It’s unfortunate that most web designers and developers pay little-to-no attention to their sites on anything but a browser running on their local computer monitor. The thought of designing a page to display properly on a mobile device or set-top browser rarely gets any braincells thrown at it. This is somewhat understandable, given the fact that the mobile browsing space is in such disarray.
But it frustrates me to no end when I need to save or print a web page, only to be given something that is at best barely useable. I’m sure most of us have had the pleasure of the four-page-print-phenomenon in which a seemingly simple web page causes the printer to spit out three additional (and completely blank) pages. It’s not rocket science to create a print stylesheet, but only the cream of the crop take the time to do it.
I think one reason that many Dreamweaver users don’t do it, is not only because they have the misconception that it’s difficult, but also because we did a really good job of hiding an essential tool for creating a print stylesheet (or handheld sheet for that matter). It’s called the Style Rendering Toolbar. Unfortunately, in our infinite wisdom, we chose to hide it by default – and, well, you know the rest…
First, let’s expose the toolbar. In order to do this, simply right click anywhere in the “document” toolbar – that’s where you have things like the document’s title and the Design/Split/Code buttons. Choose “Style Rendering” and you’ll see that a new series of buttons appears. These represent the different media types for which we can create stylesheets – and yes, that second one that looks like a printer is, in fact, your print stylesheet rendering. However, if you click it right now, you won’t see any change to your page due to the fact that you don’t have a stylesheet created for printing.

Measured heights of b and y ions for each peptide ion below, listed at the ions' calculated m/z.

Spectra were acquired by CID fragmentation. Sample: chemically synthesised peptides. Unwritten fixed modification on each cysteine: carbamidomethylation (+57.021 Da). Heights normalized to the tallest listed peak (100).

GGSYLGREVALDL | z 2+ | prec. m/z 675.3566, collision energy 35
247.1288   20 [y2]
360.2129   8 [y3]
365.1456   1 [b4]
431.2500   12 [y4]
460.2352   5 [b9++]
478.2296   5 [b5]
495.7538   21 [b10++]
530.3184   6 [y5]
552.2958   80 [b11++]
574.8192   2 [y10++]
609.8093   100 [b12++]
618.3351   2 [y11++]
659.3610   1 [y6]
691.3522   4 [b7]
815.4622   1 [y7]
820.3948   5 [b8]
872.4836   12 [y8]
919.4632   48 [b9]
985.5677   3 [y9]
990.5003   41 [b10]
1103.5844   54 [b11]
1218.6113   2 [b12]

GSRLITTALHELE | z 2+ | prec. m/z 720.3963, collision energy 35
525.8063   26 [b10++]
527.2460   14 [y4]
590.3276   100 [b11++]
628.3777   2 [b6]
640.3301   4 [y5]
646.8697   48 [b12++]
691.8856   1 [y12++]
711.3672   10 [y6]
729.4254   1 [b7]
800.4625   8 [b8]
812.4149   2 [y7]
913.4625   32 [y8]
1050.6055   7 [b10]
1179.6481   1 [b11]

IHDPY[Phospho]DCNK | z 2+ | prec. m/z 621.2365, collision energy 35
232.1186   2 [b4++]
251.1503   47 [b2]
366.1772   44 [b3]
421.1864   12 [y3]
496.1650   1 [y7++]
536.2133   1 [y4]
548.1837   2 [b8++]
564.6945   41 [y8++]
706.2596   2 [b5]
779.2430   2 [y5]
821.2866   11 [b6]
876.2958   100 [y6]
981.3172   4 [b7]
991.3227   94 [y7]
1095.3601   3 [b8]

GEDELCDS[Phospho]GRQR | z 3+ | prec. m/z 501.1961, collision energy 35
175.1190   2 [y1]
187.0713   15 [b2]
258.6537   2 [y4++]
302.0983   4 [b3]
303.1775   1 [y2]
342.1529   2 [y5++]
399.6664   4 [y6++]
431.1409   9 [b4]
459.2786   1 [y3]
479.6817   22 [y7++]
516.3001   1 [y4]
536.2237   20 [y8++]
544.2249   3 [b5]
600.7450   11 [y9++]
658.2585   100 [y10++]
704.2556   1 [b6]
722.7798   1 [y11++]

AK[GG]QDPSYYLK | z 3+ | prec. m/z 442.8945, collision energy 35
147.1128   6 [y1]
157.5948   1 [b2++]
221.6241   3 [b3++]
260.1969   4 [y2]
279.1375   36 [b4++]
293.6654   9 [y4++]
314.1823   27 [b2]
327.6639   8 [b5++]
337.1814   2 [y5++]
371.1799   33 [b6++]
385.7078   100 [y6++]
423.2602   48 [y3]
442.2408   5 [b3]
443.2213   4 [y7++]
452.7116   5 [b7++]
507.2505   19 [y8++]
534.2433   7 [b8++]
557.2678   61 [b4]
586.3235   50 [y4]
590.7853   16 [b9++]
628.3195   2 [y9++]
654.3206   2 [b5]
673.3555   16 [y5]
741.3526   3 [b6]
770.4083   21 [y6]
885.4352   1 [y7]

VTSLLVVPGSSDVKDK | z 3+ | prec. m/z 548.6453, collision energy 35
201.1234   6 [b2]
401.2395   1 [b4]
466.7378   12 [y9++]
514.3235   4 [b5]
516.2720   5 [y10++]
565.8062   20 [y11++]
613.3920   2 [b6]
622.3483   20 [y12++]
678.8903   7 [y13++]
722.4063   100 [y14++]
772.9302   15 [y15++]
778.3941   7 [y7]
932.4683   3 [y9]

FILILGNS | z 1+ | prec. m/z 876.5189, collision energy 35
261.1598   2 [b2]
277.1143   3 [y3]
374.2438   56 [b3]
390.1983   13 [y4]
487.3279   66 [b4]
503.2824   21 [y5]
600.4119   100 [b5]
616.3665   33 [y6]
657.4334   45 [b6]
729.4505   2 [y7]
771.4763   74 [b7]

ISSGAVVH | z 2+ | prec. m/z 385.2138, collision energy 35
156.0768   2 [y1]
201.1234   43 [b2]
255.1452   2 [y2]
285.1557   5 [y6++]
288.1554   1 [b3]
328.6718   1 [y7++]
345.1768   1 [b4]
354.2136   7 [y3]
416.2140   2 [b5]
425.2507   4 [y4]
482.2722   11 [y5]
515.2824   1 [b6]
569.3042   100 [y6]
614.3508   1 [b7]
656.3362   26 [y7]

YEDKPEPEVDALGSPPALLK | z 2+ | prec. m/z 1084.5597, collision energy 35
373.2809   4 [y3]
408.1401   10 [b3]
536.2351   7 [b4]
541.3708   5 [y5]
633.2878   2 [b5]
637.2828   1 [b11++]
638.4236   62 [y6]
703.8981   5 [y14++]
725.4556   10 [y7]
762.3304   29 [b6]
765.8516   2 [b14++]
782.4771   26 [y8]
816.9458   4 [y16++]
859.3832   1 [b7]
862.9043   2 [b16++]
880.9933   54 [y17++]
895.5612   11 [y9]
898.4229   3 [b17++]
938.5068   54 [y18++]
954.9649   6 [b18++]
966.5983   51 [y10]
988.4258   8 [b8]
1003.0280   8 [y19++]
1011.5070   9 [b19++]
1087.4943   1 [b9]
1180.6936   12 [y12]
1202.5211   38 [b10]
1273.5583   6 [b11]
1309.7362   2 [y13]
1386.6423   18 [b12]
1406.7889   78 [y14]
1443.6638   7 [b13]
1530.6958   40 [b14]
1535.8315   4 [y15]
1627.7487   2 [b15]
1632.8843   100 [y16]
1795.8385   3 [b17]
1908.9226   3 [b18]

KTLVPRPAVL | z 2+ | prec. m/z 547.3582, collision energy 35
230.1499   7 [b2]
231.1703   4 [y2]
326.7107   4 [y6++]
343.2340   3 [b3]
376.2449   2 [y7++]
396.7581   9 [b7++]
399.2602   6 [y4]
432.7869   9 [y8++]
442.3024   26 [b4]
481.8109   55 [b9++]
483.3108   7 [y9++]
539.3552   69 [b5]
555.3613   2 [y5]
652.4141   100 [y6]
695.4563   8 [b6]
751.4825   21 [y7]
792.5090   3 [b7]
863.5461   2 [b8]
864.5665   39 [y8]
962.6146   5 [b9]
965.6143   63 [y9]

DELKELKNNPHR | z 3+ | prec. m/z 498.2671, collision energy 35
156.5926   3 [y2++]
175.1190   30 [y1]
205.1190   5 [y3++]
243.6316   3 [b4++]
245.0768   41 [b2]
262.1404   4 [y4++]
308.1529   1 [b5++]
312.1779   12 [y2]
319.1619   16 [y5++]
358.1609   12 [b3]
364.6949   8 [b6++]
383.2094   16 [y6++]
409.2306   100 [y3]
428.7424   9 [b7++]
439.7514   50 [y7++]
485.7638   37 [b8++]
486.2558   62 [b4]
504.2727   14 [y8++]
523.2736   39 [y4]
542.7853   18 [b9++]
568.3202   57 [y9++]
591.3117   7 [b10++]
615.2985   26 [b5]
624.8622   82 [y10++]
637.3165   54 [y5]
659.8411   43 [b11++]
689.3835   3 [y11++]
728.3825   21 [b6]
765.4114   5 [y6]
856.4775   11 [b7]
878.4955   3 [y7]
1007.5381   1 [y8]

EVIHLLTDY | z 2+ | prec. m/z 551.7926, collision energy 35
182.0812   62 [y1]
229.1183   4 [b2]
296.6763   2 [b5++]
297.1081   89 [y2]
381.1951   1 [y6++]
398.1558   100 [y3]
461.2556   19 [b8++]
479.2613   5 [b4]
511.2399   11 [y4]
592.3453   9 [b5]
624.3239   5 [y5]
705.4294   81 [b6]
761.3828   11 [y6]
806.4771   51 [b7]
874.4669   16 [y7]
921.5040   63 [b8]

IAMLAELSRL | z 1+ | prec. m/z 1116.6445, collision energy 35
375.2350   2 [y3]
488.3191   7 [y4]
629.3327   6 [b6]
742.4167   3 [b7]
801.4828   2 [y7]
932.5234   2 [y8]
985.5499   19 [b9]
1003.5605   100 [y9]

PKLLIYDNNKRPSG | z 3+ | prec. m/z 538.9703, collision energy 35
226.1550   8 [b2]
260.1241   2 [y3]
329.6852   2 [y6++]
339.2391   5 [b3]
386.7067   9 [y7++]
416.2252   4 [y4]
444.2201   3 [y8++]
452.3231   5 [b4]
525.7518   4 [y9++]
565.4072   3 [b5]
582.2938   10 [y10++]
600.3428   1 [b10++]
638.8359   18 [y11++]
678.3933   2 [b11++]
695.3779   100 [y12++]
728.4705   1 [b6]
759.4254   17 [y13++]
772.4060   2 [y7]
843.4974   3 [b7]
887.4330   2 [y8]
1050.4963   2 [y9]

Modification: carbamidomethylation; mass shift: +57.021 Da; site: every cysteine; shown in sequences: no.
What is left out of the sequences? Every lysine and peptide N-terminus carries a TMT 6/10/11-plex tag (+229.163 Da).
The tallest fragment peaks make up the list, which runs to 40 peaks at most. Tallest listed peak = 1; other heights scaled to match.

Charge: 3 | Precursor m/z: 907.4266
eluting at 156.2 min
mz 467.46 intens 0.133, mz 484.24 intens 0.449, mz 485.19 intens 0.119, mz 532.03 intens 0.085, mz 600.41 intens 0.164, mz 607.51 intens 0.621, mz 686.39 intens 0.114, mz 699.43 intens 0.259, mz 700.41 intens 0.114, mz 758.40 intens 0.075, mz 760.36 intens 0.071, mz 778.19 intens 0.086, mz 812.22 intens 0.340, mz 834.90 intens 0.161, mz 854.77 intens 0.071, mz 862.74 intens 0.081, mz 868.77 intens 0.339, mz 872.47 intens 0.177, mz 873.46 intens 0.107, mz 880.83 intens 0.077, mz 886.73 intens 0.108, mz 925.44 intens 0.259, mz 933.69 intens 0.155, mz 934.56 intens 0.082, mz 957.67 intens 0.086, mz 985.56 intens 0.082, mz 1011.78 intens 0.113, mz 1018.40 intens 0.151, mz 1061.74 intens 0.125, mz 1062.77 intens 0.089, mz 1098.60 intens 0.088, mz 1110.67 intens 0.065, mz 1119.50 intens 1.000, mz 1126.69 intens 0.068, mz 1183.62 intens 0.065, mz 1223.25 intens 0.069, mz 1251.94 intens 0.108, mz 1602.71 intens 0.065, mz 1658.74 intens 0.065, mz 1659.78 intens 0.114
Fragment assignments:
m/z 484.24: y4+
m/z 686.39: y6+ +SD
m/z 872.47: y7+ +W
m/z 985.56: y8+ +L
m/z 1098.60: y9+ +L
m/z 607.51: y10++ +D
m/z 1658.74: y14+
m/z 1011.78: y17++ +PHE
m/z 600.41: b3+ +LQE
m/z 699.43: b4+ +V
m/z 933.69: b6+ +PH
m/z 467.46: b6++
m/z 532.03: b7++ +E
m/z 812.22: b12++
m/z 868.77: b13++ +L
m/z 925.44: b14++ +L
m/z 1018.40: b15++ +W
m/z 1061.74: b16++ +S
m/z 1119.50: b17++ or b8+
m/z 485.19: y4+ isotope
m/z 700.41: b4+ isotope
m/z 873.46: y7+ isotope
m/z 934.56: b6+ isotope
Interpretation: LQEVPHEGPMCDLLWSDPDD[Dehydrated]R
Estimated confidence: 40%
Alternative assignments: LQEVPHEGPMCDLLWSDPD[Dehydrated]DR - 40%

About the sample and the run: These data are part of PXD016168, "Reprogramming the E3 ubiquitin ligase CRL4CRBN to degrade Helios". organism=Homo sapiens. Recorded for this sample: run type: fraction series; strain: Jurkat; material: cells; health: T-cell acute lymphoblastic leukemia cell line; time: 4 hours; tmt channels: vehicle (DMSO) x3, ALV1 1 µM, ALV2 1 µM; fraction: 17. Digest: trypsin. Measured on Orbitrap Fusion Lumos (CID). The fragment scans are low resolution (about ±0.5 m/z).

There are a couple of different ways to create a print stylesheet – but what I generally do, is to simply duplicate my “standard” sheet in Dreamweaver’s Files panel and rename it to something logical, like “printstyles.css”. Next, we need to link it to our page using your preferred method – which for me simply means clicking on the little chain icon at the bottom of the CSS panel. The most important part is to select the media type – and of course in this case that’s “print”.
Now, if we click on the print icon in the Style Rendering toolbar, we again won’t see anything different due to the fact that we simply duplicated the CSS. However, if you click into an element on the page and have a look at the CSS panel, you might see that your rules are duplicated. If that is the case, it means that you didn’t specify a media type for your original stylesheet – so you need to hop into code and assign a screen media type to it.
And now, it’s simply a matter of changing your styles to the way that you want the page to print. Generally, I’ll do things like setting the display to none for my navigation (which I don’t need on a printed piece of paper) and any pictures that are strictly decoration. I also - but what you do is up to you. Below you can see what one of my pages looks like on the web – and its completely changed look when printed.
Finally, one last tip… when you are setting up your CSS for printing you can’t use the new Live View feature because it’s actually showing the page as it appears in the browser and NOT how it would look when printed. In order to see your real results, head over to your favorite browser and use its Print Preview option.